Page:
“Amendment of Death”: Brazil’s government passes 20-year social spending freeze
Students protest PEC 241 outside Congress in Brasilia on Nov. 29, 2016. | Eraldo Peres / AP

In June, right-wing Brazilian President Michel Temer proposed to amend the country’s constitution seeking what he called a “cap on spending.” With his Constitutional Amendment 241/2016 (or PEC, Proposta de Enmenda Constitucional, in Portuguese) Temer asked Brazil’s Congress for nothing less than a total overhaul of the country’s fiscal regime. PEC 241, finalized by the Senate in a vote on Dec. 13, mandates a freezing of investments in health, education, and social assistance at current levels for the next 20 years. Social movements and a broad majority of the Brazilian people have come out strongly against the plan and are calling it the “constitutional amendment of death.”

Since it was first proposed, students all over the country mobilized and occupied their schools and universities with the goal of blocking the PEC in Congress. The slogans adopted by the movement included: “#OcupaTudo” (Occupy Everything) and “#ContraaPECdoMorte” (Against the PEC of Death).

Ana Julia, a 16-year-old student who participated in the occupations made an emotional 10-minute speech to the Legislative Assembly of the State of Paraná recently. She defended the occupations against PEC 214 and also spoke in opposition to another new right-wing education proposal, Provisional Measure 746/2016. The latter is an authoritarian and unconstitutional reform of secondary education, introduced without consulting the National Council of Education or the broader society.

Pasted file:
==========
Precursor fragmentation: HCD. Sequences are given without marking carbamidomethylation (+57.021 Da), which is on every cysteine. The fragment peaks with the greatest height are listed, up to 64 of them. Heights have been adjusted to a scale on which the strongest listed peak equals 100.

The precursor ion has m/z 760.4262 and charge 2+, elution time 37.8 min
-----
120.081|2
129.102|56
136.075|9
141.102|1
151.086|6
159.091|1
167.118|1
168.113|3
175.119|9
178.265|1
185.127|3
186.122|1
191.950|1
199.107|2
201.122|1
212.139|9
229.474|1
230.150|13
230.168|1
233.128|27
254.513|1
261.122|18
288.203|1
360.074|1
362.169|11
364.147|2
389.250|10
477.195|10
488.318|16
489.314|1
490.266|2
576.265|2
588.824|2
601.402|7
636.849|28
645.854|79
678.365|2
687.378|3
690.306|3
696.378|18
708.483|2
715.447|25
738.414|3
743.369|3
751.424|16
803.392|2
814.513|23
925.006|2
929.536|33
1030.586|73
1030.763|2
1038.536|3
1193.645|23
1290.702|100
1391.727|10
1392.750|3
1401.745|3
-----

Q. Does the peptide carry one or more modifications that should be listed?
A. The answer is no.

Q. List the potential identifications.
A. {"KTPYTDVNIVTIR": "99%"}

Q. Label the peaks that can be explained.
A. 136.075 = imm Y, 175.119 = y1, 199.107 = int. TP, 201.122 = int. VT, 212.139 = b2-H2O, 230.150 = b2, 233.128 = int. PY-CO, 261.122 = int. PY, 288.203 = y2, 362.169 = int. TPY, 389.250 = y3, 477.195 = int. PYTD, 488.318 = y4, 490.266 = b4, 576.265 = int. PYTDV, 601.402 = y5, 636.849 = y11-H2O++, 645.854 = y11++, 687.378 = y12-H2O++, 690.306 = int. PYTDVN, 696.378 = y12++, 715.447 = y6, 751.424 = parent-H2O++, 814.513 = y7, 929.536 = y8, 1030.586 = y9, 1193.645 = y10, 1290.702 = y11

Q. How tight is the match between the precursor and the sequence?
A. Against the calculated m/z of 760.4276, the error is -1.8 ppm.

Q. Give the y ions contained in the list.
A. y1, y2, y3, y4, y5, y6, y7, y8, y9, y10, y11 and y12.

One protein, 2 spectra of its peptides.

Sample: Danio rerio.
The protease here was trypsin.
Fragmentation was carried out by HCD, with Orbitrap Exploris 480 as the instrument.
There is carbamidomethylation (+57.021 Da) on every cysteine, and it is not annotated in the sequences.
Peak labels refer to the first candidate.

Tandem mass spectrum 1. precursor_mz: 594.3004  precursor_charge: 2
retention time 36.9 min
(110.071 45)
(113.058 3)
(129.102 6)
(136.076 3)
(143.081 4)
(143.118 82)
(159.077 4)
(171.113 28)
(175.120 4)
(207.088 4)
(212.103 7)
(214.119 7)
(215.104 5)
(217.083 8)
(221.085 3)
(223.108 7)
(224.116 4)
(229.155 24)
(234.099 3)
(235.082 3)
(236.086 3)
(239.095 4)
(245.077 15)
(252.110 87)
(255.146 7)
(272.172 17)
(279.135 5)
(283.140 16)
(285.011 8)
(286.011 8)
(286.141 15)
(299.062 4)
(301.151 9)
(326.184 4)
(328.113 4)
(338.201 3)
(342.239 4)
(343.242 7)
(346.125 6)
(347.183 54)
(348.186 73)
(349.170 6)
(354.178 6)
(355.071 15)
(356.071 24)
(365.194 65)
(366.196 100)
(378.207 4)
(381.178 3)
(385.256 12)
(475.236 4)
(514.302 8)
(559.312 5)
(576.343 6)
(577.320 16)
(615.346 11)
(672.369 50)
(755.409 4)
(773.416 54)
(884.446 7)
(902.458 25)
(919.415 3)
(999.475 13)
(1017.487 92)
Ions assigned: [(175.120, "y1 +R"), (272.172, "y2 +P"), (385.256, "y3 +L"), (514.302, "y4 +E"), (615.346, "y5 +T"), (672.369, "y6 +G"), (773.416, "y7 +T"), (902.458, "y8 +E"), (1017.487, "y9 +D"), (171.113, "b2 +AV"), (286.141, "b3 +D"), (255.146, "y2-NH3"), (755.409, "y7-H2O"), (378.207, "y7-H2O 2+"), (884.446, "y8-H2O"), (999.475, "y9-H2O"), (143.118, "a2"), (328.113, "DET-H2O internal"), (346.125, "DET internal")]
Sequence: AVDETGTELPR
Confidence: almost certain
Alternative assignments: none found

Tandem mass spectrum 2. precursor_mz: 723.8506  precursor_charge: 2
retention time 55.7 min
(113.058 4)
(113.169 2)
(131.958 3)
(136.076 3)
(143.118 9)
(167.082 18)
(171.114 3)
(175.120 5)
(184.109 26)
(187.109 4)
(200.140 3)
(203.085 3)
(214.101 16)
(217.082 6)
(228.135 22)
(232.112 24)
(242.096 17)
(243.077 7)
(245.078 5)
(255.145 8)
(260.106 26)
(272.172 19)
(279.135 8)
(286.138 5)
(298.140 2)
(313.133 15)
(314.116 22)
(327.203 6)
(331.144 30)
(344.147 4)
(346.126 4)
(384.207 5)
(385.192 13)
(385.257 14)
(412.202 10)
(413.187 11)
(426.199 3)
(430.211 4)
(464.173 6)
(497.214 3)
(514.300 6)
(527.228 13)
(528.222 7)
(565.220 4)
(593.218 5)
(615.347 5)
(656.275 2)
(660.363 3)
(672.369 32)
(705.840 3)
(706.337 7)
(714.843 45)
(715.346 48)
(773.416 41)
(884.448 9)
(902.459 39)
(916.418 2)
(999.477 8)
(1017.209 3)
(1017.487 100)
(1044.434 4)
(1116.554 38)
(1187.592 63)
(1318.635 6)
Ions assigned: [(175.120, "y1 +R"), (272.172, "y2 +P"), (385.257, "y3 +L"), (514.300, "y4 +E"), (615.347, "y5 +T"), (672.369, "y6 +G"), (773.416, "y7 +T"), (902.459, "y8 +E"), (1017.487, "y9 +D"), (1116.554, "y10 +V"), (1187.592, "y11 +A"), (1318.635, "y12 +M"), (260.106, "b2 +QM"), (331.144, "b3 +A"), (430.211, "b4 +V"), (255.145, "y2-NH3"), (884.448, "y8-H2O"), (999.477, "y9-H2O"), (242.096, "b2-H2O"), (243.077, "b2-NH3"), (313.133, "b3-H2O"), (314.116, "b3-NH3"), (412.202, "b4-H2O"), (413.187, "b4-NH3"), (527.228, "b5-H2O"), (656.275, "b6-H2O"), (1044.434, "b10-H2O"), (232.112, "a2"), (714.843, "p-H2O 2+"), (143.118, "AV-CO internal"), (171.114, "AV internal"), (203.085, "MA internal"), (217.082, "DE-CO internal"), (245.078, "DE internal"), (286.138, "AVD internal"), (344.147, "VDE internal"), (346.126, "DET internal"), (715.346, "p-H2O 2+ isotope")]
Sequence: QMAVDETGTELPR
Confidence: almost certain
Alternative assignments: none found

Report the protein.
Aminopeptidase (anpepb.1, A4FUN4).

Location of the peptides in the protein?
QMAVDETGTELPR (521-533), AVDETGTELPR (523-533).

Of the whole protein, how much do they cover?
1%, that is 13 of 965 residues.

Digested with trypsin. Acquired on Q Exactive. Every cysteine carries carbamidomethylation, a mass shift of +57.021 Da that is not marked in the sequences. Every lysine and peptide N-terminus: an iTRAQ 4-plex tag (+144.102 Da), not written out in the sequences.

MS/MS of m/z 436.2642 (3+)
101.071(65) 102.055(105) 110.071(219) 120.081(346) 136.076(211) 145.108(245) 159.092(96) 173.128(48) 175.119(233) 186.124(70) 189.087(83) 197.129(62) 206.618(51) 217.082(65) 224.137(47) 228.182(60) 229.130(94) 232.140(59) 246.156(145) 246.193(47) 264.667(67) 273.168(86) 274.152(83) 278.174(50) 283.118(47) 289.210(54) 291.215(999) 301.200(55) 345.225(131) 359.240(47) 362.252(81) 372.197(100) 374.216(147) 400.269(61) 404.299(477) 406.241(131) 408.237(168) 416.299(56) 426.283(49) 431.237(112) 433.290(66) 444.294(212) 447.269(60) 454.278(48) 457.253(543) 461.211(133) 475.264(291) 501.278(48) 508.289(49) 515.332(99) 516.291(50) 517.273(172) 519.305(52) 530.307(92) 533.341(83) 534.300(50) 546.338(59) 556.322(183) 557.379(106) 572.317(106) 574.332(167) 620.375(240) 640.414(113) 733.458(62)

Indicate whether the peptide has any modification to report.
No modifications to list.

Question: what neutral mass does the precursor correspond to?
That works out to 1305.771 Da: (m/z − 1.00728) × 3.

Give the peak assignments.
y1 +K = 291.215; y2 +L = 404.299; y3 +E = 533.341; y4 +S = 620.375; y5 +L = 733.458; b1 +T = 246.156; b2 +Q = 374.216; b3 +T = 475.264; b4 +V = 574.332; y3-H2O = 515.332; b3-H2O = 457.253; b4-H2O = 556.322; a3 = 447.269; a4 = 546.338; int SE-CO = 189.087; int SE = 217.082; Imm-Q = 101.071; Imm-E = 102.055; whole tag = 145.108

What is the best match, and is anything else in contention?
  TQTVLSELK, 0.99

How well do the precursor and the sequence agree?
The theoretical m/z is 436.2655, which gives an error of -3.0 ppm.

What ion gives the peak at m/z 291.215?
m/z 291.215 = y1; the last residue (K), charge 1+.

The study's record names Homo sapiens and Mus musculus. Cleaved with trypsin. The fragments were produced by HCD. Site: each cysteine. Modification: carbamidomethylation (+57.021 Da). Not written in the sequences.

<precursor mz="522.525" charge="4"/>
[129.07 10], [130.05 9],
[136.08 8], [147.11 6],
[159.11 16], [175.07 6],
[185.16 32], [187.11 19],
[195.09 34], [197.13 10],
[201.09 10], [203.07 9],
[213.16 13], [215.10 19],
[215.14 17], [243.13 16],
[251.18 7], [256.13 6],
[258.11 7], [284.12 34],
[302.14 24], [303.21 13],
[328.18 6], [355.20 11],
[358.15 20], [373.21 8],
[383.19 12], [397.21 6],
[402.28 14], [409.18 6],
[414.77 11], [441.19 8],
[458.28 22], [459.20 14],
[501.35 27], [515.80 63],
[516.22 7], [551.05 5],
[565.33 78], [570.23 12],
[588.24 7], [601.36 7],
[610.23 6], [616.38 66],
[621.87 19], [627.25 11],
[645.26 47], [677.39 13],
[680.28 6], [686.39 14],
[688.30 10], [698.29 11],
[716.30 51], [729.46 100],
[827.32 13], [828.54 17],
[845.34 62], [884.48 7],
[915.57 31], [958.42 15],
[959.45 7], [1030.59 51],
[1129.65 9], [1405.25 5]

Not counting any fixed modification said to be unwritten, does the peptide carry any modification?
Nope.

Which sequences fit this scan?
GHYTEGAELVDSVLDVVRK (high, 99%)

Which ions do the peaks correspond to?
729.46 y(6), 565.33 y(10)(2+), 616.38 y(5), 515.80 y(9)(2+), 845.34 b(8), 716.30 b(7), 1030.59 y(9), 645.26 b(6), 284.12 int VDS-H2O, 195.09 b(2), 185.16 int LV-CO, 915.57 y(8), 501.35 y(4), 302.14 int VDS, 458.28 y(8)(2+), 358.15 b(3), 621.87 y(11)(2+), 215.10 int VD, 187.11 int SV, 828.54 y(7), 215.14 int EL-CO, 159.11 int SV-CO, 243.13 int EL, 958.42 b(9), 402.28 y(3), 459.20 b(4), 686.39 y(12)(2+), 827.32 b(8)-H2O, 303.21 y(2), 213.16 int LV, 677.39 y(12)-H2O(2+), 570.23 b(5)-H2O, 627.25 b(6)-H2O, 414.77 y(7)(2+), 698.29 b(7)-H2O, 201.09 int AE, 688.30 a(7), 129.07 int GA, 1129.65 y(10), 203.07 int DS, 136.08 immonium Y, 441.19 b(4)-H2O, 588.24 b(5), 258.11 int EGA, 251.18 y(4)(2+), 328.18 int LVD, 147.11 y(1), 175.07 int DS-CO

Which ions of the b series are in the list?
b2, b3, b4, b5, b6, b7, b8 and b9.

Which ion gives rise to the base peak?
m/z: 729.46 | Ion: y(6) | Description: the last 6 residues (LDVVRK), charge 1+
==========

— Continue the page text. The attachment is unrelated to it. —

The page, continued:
The measure tramples on the National Curricular Parameters for Secondary Education (PCN) and the law governing the basis of education. It excludes the disciplines of physical education, sociology, and philosophy from the required curriculum in secondary education. In the view of teachers, the law will negatively impact the intellectual and physical development of students. They also criticize the authoritarian way it was imposed.

In spite of the mobilization against PEC 241, its basic text was approved in the Plenary of the Chamber of Deputies by a vote of 359 to 116 (with two abstentions) on Oct. 25. That vote only intensified the efforts of those opposed to it. More than 200 universities and 600 schools, as well as local and ministerial government offices, were occupied by students throughout the country.

Teachers also supported the movement and went on strike against the amendment, which was presented to the Senate under the legislative designation of PEC 55. On Nov. 11, workers all over the country carried out a work stoppage against PEC 55, in what was called a National Strike Against the PEC.  On Nov. 25, there was another strike, this time against what was called the “PEC of Death.” The Temer regime continued to respond to the mobilizations with repression.

Despite the intense protests, the Senate gave the amendment final approval on Dec. 13, by a vote of 53 to 16. The vote endorses freezing public expenditures on health care, education, and social welfare for the next two decades. It could amount to a shutting down and scrapping of schools, universities, and hospitals, as well as possibly end other policies of the welfare state.

Lucivânia Nascimento dos Santos writes from Brazil and is a graduate student in political science.


CONTRIBUTOR

Lucivania Nascimento dos Santos
Lucivania Nascimento dos Santos

Lucivania Nascimento dos Santos lives in Itabuna, Bahia, Brazil.

 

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